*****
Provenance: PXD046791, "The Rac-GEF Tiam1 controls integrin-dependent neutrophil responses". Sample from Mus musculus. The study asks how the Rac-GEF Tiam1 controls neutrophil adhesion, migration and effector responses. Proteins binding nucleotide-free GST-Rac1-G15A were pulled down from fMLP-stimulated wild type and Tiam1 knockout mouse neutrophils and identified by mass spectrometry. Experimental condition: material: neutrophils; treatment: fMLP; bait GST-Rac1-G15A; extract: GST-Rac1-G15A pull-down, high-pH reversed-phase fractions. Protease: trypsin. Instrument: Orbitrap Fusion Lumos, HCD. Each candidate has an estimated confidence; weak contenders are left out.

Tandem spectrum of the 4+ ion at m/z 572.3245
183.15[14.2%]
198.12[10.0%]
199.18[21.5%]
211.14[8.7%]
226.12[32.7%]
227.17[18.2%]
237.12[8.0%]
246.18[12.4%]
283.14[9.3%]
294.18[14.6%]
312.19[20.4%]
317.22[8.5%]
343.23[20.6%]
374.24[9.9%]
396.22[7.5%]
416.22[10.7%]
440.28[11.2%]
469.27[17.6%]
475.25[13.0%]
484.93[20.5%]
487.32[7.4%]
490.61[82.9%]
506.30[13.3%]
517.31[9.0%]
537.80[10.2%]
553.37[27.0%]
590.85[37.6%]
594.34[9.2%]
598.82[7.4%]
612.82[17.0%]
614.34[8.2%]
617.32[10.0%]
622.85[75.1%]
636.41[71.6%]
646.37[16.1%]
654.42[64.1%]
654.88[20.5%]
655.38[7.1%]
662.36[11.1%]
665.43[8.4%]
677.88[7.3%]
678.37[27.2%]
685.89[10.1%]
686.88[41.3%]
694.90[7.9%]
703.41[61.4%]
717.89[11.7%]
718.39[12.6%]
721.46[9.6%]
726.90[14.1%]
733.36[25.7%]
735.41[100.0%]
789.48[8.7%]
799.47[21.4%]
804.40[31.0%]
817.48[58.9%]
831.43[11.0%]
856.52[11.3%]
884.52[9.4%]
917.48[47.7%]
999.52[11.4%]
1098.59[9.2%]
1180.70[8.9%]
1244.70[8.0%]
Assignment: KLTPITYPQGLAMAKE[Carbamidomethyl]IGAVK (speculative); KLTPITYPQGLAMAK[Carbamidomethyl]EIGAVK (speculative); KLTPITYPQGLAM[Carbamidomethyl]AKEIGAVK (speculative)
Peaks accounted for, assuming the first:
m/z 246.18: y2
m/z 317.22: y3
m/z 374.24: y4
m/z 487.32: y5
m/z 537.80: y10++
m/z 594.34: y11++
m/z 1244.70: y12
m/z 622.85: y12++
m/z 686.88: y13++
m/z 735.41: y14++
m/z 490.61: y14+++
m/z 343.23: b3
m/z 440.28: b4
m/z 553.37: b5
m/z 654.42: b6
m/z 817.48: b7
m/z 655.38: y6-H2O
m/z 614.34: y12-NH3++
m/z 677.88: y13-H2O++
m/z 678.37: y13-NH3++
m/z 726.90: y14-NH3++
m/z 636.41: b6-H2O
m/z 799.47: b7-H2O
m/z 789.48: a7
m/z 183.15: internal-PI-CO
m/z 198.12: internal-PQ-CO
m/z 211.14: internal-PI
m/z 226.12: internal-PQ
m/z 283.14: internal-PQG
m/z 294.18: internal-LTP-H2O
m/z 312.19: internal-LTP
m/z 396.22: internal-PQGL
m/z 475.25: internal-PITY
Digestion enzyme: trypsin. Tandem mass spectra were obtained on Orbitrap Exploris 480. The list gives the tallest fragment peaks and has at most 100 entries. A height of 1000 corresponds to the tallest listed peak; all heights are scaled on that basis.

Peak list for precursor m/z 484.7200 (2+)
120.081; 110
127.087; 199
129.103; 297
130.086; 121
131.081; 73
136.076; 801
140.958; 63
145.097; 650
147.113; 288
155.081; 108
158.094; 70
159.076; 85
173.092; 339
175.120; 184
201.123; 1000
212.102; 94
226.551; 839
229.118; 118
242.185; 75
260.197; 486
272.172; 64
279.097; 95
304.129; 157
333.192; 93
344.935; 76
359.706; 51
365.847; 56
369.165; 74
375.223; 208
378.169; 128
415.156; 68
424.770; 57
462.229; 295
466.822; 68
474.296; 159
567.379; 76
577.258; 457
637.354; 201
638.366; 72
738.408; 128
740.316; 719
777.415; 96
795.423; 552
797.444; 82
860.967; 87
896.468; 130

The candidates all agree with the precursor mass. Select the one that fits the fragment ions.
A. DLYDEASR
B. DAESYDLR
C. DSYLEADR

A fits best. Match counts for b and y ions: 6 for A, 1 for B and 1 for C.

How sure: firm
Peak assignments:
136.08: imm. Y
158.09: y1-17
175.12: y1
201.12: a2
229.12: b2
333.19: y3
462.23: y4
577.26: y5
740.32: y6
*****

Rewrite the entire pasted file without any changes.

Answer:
Provenance: PXD046791, "The Rac-GEF Tiam1 controls integrin-dependent neutrophil responses". Sample from Mus musculus. The study asks how the Rac-GEF Tiam1 controls neutrophil adhesion, migration and effector responses. Proteins binding nucleotide-free GST-Rac1-G15A were pulled down from fMLP-stimulated wild type and Tiam1 knockout mouse neutrophils and identified by mass spectrometry. Experimental condition: material: neutrophils; treatment: fMLP; bait GST-Rac1-G15A; extract: GST-Rac1-G15A pull-down, high-pH reversed-phase fractions. Protease: trypsin. Instrument: Orbitrap Fusion Lumos, HCD. Each candidate has an estimated confidence; weak contenders are left out.

Tandem spectrum of the 4+ ion at m/z 572.3245
183.15[14.2%]
198.12[10.0%]
199.18[21.5%]
211.14[8.7%]
226.12[32.7%]
227.17[18.2%]
237.12[8.0%]
246.18[12.4%]
283.14[9.3%]
294.18[14.6%]
312.19[20.4%]
317.22[8.5%]
343.23[20.6%]
374.24[9.9%]
396.22[7.5%]
416.22[10.7%]
440.28[11.2%]
469.27[17.6%]
475.25[13.0%]
484.93[20.5%]
487.32[7.4%]
490.61[82.9%]
506.30[13.3%]
517.31[9.0%]
537.80[10.2%]
553.37[27.0%]
590.85[37.6%]
594.34[9.2%]
598.82[7.4%]
612.82[17.0%]
614.34[8.2%]
617.32[10.0%]
622.85[75.1%]
636.41[71.6%]
646.37[16.1%]
654.42[64.1%]
654.88[20.5%]
655.38[7.1%]
662.36[11.1%]
665.43[8.4%]
677.88[7.3%]
678.37[27.2%]
685.89[10.1%]
686.88[41.3%]
694.90[7.9%]
703.41[61.4%]
717.89[11.7%]
718.39[12.6%]
721.46[9.6%]
726.90[14.1%]
733.36[25.7%]
735.41[100.0%]
789.48[8.7%]
799.47[21.4%]
804.40[31.0%]
817.48[58.9%]
831.43[11.0%]
856.52[11.3%]
884.52[9.4%]
917.48[47.7%]
999.52[11.4%]
1098.59[9.2%]
1180.70[8.9%]
1244.70[8.0%]
Assignment: KLTPITYPQGLAMAKE[Carbamidomethyl]IGAVK (speculative); KLTPITYPQGLAMAK[Carbamidomethyl]EIGAVK (speculative); KLTPITYPQGLAM[Carbamidomethyl]AKEIGAVK (speculative)
Peaks accounted for, assuming the first:
m/z 246.18: y2
m/z 317.22: y3
m/z 374.24: y4
m/z 487.32: y5
m/z 537.80: y10++
m/z 594.34: y11++
m/z 1244.70: y12
m/z 622.85: y12++
m/z 686.88: y13++
m/z 735.41: y14++
m/z 490.61: y14+++
m/z 343.23: b3
m/z 440.28: b4
m/z 553.37: b5
m/z 654.42: b6
m/z 817.48: b7
m/z 655.38: y6-H2O
m/z 614.34: y12-NH3++
m/z 677.88: y13-H2O++
m/z 678.37: y13-NH3++
m/z 726.90: y14-NH3++
m/z 636.41: b6-H2O
m/z 799.47: b7-H2O
m/z 789.48: a7
m/z 183.15: internal-PI-CO
m/z 198.12: internal-PQ-CO
m/z 211.14: internal-PI
m/z 226.12: internal-PQ
m/z 283.14: internal-PQG
m/z 294.18: internal-LTP-H2O
m/z 312.19: internal-LTP
m/z 396.22: internal-PQGL
m/z 475.25: internal-PITY
Digestion enzyme: trypsin. Tandem mass spectra were obtained on Orbitrap Exploris 480. The list gives the tallest fragment peaks and has at most 100 entries. A height of 1000 corresponds to the tallest listed peak; all heights are scaled on that basis.

Peak list for precursor m/z 484.7200 (2+)
120.081; 110
127.087; 199
129.103; 297
130.086; 121
131.081; 73
136.076; 801
140.958; 63
145.097; 650
147.113; 288
155.081; 108
158.094; 70
159.076; 85
173.092; 339
175.120; 184
201.123; 1000
212.102; 94
226.551; 839
229.118; 118
242.185; 75
260.197; 486
272.172; 64
279.097; 95
304.129; 157
333.192; 93
344.935; 76
359.706; 51
365.847; 56
369.165; 74
375.223; 208
378.169; 128
415.156; 68
424.770; 57
462.229; 295
466.822; 68
474.296; 159
567.379; 76
577.258; 457
637.354; 201
638.366; 72
738.408; 128
740.316; 719
777.415; 96
795.423; 552
797.444; 82
860.967; 87
896.468; 130

The candidates all agree with the precursor mass. Select the one that fits the fragment ions.
A. DLYDEASR
B. DAESYDLR
C. DSYLEADR

A fits best. Match counts for b and y ions: 6 for A, 1 for B and 1 for C.

How sure: firm
Peak assignments:
136.08: imm. Y
158.09: y1-17
175.12: y1
201.12: a2
229.12: b2
333.19: y3
462.23: y4
577.26: y5
740.32: y6